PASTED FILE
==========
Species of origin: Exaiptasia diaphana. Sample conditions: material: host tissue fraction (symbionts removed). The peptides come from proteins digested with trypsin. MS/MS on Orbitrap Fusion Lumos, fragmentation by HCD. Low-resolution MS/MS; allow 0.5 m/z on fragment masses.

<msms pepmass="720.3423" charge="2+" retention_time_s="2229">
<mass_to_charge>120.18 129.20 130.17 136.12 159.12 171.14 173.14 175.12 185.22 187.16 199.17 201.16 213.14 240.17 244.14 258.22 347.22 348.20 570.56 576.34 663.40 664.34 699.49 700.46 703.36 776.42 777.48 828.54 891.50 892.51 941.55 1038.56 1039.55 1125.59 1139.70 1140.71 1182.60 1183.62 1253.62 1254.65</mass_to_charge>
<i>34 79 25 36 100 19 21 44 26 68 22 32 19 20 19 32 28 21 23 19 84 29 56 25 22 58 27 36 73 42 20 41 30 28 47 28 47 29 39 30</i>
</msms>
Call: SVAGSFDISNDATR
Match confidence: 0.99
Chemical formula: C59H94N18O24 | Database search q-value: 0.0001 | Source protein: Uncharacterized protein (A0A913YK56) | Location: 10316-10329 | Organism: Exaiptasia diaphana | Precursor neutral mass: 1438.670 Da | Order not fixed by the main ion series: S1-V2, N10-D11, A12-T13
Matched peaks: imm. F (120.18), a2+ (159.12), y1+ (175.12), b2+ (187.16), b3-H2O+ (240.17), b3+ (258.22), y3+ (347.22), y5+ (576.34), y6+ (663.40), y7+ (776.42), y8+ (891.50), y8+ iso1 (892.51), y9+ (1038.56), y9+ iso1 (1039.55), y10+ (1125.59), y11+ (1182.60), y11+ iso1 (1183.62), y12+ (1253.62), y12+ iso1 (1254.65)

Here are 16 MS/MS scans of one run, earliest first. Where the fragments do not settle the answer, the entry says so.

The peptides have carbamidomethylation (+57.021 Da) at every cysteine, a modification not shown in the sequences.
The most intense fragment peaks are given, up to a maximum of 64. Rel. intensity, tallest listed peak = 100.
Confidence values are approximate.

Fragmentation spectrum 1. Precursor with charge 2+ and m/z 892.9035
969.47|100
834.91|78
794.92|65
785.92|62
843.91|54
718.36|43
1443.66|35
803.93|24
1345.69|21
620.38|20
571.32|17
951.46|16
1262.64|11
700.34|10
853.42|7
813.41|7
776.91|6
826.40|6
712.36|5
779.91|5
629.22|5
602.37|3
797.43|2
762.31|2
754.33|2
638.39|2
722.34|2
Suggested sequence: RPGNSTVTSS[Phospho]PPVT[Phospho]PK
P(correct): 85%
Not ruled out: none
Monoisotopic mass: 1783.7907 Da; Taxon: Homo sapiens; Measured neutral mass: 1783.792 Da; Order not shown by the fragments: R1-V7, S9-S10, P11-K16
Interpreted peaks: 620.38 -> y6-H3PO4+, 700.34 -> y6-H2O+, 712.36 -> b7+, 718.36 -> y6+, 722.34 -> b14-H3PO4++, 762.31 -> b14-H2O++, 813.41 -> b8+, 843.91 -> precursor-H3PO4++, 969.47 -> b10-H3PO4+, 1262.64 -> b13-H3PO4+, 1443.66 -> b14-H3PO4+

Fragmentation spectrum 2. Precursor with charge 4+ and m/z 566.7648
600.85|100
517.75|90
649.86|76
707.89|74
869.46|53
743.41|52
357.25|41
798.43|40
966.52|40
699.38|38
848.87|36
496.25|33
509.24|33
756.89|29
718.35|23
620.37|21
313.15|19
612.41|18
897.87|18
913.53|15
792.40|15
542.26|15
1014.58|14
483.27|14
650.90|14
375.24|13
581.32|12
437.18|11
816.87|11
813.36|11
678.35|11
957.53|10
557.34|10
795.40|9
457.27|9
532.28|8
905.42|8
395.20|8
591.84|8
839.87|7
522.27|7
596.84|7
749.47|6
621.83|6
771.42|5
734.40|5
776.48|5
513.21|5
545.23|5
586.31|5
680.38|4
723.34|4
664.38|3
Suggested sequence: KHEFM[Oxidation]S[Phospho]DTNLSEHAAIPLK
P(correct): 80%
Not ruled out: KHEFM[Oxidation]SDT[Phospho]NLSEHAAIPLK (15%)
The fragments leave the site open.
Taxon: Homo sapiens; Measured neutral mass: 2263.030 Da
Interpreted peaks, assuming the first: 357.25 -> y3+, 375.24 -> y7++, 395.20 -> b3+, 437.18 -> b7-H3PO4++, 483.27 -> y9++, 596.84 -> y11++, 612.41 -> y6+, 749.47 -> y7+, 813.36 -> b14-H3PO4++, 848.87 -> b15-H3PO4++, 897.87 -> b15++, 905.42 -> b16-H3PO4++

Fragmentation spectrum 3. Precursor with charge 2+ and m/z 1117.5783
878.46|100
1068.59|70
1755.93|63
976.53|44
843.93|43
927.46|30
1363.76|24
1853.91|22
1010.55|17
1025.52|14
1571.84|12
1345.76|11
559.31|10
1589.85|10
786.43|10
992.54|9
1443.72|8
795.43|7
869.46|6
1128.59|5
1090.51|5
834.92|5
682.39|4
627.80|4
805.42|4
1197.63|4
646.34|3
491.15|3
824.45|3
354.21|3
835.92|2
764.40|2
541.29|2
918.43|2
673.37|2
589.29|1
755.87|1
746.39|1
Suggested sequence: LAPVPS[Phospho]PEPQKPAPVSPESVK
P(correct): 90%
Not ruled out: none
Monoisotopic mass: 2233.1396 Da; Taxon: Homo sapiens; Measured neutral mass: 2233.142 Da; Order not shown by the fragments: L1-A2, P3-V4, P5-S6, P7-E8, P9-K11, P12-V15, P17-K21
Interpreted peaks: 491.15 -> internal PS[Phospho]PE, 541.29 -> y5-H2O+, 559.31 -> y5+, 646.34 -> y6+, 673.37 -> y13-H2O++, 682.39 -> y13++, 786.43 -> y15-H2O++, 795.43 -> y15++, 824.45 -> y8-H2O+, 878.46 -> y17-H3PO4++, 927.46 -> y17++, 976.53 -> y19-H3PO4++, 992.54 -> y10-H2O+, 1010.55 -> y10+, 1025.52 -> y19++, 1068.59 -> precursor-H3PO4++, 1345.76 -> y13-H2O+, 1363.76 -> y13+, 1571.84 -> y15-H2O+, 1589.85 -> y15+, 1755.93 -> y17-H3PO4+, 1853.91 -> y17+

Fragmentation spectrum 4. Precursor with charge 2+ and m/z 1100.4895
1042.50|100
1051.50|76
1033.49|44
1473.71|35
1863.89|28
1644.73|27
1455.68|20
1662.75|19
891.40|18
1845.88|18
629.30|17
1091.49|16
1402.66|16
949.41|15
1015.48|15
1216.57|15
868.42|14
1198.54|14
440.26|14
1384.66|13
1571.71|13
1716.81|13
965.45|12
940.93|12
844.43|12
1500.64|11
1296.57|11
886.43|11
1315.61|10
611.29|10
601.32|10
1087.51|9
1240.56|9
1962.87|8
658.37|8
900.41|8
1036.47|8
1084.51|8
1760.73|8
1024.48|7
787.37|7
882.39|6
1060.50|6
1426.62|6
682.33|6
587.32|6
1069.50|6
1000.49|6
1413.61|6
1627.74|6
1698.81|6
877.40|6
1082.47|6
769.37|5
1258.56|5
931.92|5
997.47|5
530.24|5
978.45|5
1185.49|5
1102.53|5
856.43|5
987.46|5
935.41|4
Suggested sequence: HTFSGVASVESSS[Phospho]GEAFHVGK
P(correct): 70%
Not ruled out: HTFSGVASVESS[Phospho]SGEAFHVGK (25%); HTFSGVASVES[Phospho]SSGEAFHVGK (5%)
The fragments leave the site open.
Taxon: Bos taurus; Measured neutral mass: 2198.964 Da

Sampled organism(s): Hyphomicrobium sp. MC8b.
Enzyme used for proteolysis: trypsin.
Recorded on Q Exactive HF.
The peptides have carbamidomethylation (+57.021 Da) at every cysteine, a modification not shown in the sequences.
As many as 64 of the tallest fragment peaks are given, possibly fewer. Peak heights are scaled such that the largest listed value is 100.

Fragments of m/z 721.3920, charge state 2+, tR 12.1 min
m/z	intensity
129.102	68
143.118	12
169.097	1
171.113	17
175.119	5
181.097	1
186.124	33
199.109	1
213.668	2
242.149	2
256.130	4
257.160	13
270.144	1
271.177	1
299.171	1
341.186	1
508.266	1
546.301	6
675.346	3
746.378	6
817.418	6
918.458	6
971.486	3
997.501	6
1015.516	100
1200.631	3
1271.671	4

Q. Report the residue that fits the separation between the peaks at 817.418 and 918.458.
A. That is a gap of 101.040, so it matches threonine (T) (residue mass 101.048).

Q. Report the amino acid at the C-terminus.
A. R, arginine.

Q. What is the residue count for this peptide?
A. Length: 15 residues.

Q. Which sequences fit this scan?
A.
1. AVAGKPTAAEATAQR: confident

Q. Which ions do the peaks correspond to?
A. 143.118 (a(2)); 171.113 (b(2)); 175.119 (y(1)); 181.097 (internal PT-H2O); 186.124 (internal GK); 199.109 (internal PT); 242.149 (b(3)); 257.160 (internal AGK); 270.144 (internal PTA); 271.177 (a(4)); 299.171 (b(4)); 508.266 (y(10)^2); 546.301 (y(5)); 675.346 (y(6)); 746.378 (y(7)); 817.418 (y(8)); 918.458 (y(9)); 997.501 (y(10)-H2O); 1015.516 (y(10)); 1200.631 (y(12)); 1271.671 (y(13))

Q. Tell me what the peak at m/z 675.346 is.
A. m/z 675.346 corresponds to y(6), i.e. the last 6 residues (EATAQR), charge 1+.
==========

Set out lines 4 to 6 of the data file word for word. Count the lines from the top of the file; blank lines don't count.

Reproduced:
<i>34 79 25 36 100 19 21 44 26 68 22 32 19 20 19 32 28 21 23 19 84 29 56 25 22 58 27 36 73 42 20 41 30 28 47 28 47 29 39 30</i>
</msms>
Call: SVAGSFDISNDATR